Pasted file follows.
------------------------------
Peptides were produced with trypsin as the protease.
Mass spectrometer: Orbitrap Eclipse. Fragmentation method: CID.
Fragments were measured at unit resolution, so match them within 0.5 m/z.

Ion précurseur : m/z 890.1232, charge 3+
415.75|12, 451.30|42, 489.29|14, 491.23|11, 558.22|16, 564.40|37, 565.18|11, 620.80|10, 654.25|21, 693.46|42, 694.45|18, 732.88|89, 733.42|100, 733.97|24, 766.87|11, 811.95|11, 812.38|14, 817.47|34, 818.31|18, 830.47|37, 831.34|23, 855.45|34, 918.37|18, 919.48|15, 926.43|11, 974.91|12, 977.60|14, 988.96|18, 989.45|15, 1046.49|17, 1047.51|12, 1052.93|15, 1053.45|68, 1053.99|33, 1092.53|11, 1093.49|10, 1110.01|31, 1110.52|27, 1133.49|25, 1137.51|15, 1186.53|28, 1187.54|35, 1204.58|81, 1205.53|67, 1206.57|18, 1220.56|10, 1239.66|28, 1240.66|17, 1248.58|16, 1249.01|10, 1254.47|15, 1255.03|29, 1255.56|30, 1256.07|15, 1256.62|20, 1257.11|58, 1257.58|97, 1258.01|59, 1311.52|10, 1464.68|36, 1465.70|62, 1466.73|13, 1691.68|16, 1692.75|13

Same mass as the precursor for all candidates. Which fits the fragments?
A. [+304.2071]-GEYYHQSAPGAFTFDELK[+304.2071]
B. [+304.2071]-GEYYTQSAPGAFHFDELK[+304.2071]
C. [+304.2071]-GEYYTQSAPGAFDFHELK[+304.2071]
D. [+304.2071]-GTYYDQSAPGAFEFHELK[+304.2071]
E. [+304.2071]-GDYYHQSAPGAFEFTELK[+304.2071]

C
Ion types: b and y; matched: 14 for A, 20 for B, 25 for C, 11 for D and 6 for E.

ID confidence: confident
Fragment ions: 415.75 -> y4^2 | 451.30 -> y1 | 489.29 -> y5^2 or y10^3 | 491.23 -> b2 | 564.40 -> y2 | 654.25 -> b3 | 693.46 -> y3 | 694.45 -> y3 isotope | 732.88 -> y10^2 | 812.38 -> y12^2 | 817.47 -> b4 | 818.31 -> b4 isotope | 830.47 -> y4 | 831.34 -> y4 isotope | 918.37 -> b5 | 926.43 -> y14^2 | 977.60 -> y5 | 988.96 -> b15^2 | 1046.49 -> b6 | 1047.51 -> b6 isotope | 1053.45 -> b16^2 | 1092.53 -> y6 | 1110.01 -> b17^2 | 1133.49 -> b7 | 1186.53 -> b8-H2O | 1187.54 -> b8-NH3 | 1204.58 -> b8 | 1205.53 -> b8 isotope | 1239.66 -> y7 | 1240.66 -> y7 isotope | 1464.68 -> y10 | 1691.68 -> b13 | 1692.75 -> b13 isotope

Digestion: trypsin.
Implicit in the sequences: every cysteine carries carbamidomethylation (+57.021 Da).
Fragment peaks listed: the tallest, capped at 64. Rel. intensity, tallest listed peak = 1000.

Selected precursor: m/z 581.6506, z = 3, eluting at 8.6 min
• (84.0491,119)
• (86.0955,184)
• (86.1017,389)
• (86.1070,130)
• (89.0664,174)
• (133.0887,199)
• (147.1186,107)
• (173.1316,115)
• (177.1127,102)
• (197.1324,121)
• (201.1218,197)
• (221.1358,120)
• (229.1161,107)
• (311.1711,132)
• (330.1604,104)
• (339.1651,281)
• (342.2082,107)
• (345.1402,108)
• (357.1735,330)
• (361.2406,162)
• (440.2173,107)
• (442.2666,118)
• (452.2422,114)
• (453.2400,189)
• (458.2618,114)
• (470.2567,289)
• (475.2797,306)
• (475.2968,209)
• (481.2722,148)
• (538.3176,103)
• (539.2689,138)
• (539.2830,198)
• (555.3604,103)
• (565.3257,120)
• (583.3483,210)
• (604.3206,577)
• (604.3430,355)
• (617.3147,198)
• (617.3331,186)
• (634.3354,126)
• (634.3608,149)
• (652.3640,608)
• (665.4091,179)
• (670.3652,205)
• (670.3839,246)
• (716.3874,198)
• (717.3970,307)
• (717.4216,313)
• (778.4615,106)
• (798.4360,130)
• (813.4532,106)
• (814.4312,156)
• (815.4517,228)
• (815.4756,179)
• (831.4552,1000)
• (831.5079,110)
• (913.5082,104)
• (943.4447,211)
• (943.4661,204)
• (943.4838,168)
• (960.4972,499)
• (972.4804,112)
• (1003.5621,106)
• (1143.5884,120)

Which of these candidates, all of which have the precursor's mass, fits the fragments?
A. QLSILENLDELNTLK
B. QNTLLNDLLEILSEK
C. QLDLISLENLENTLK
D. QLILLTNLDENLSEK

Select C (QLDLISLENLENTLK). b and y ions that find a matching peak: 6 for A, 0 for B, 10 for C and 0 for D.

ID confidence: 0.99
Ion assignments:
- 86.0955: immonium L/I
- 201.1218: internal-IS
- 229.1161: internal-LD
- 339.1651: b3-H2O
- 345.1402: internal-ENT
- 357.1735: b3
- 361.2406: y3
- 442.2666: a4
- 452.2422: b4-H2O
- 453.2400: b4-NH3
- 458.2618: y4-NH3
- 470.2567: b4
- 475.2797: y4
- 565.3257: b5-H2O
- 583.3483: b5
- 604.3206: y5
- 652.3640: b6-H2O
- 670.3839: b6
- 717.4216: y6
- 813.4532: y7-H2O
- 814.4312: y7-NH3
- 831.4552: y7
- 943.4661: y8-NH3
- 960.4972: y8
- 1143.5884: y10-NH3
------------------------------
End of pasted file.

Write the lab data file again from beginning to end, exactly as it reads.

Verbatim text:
Peptides were produced with trypsin as the protease.
Mass spectrometer: Orbitrap Eclipse. Fragmentation method: CID.
Fragments were measured at unit resolution, so match them within 0.5 m/z.

Ion précurseur : m/z 890.1232, charge 3+
415.75|12, 451.30|42, 489.29|14, 491.23|11, 558.22|16, 564.40|37, 565.18|11, 620.80|10, 654.25|21, 693.46|42, 694.45|18, 732.88|89, 733.42|100, 733.97|24, 766.87|11, 811.95|11, 812.38|14, 817.47|34, 818.31|18, 830.47|37, 831.34|23, 855.45|34, 918.37|18, 919.48|15, 926.43|11, 974.91|12, 977.60|14, 988.96|18, 989.45|15, 1046.49|17, 1047.51|12, 1052.93|15, 1053.45|68, 1053.99|33, 1092.53|11, 1093.49|10, 1110.01|31, 1110.52|27, 1133.49|25, 1137.51|15, 1186.53|28, 1187.54|35, 1204.58|81, 1205.53|67, 1206.57|18, 1220.56|10, 1239.66|28, 1240.66|17, 1248.58|16, 1249.01|10, 1254.47|15, 1255.03|29, 1255.56|30, 1256.07|15, 1256.62|20, 1257.11|58, 1257.58|97, 1258.01|59, 1311.52|10, 1464.68|36, 1465.70|62, 1466.73|13, 1691.68|16, 1692.75|13

Same mass as the precursor for all candidates. Which fits the fragments?
A. [+304.2071]-GEYYHQSAPGAFTFDELK[+304.2071]
B. [+304.2071]-GEYYTQSAPGAFHFDELK[+304.2071]
C. [+304.2071]-GEYYTQSAPGAFDFHELK[+304.2071]
D. [+304.2071]-GTYYDQSAPGAFEFHELK[+304.2071]
E. [+304.2071]-GDYYHQSAPGAFEFTELK[+304.2071]

C
Ion types: b and y; matched: 14 for A, 20 for B, 25 for C, 11 for D and 6 for E.

ID confidence: confident
Fragment ions: 415.75 -> y4^2 | 451.30 -> y1 | 489.29 -> y5^2 or y10^3 | 491.23 -> b2 | 564.40 -> y2 | 654.25 -> b3 | 693.46 -> y3 | 694.45 -> y3 isotope | 732.88 -> y10^2 | 812.38 -> y12^2 | 817.47 -> b4 | 818.31 -> b4 isotope | 830.47 -> y4 | 831.34 -> y4 isotope | 918.37 -> b5 | 926.43 -> y14^2 | 977.60 -> y5 | 988.96 -> b15^2 | 1046.49 -> b6 | 1047.51 -> b6 isotope | 1053.45 -> b16^2 | 1092.53 -> y6 | 1110.01 -> b17^2 | 1133.49 -> b7 | 1186.53 -> b8-H2O | 1187.54 -> b8-NH3 | 1204.58 -> b8 | 1205.53 -> b8 isotope | 1239.66 -> y7 | 1240.66 -> y7 isotope | 1464.68 -> y10 | 1691.68 -> b13 | 1692.75 -> b13 isotope

Digestion: trypsin.
Implicit in the sequences: every cysteine carries carbamidomethylation (+57.021 Da).
Fragment peaks listed: the tallest, capped at 64. Rel. intensity, tallest listed peak = 1000.

Selected precursor: m/z 581.6506, z = 3, eluting at 8.6 min
• (84.0491,119)
• (86.0955,184)
• (86.1017,389)
• (86.1070,130)
• (89.0664,174)
• (133.0887,199)
• (147.1186,107)
• (173.1316,115)
• (177.1127,102)
• (197.1324,121)
• (201.1218,197)
• (221.1358,120)
• (229.1161,107)
• (311.1711,132)
• (330.1604,104)
• (339.1651,281)
• (342.2082,107)
• (345.1402,108)
• (357.1735,330)
• (361.2406,162)
• (440.2173,107)
• (442.2666,118)
• (452.2422,114)
• (453.2400,189)
• (458.2618,114)
• (470.2567,289)
• (475.2797,306)
• (475.2968,209)
• (481.2722,148)
• (538.3176,103)
• (539.2689,138)
• (539.2830,198)
• (555.3604,103)
• (565.3257,120)
• (583.3483,210)
• (604.3206,577)
• (604.3430,355)
• (617.3147,198)
• (617.3331,186)
• (634.3354,126)
• (634.3608,149)
• (652.3640,608)
• (665.4091,179)
• (670.3652,205)
• (670.3839,246)
• (716.3874,198)
• (717.3970,307)
• (717.4216,313)
• (778.4615,106)
• (798.4360,130)
• (813.4532,106)
• (814.4312,156)
• (815.4517,228)
• (815.4756,179)
• (831.4552,1000)
• (831.5079,110)
• (913.5082,104)
• (943.4447,211)
• (943.4661,204)
• (943.4838,168)
• (960.4972,499)
• (972.4804,112)
• (1003.5621,106)
• (1143.5884,120)

Which of these candidates, all of which have the precursor's mass, fits the fragments?
A. QLSILENLDELNTLK
B. QNTLLNDLLEILSEK
C. QLDLISLENLENTLK
D. QLILLTNLDENLSEK

Select C (QLDLISLENLENTLK). b and y ions that find a matching peak: 6 for A, 0 for B, 10 for C and 0 for D.

ID confidence: 0.99
Ion assignments:
- 86.0955: immonium L/I
- 201.1218: internal-IS
- 229.1161: internal-LD
- 339.1651: b3-H2O
- 345.1402: internal-ENT
- 357.1735: b3
- 361.2406: y3
- 442.2666: a4
- 452.2422: b4-H2O
- 453.2400: b4-NH3
- 458.2618: y4-NH3
- 470.2567: b4
- 475.2797: y4
- 565.3257: b5-H2O
- 583.3483: b5
- 604.3206: y5
- 652.3640: b6-H2O
- 670.3839: b6
- 717.4216: y6
- 813.4532: y7-H2O
- 814.4312: y7-NH3
- 831.4552: y7
- 943.4661: y8-NH3
- 960.4972: y8
- 1143.5884: y10-NH3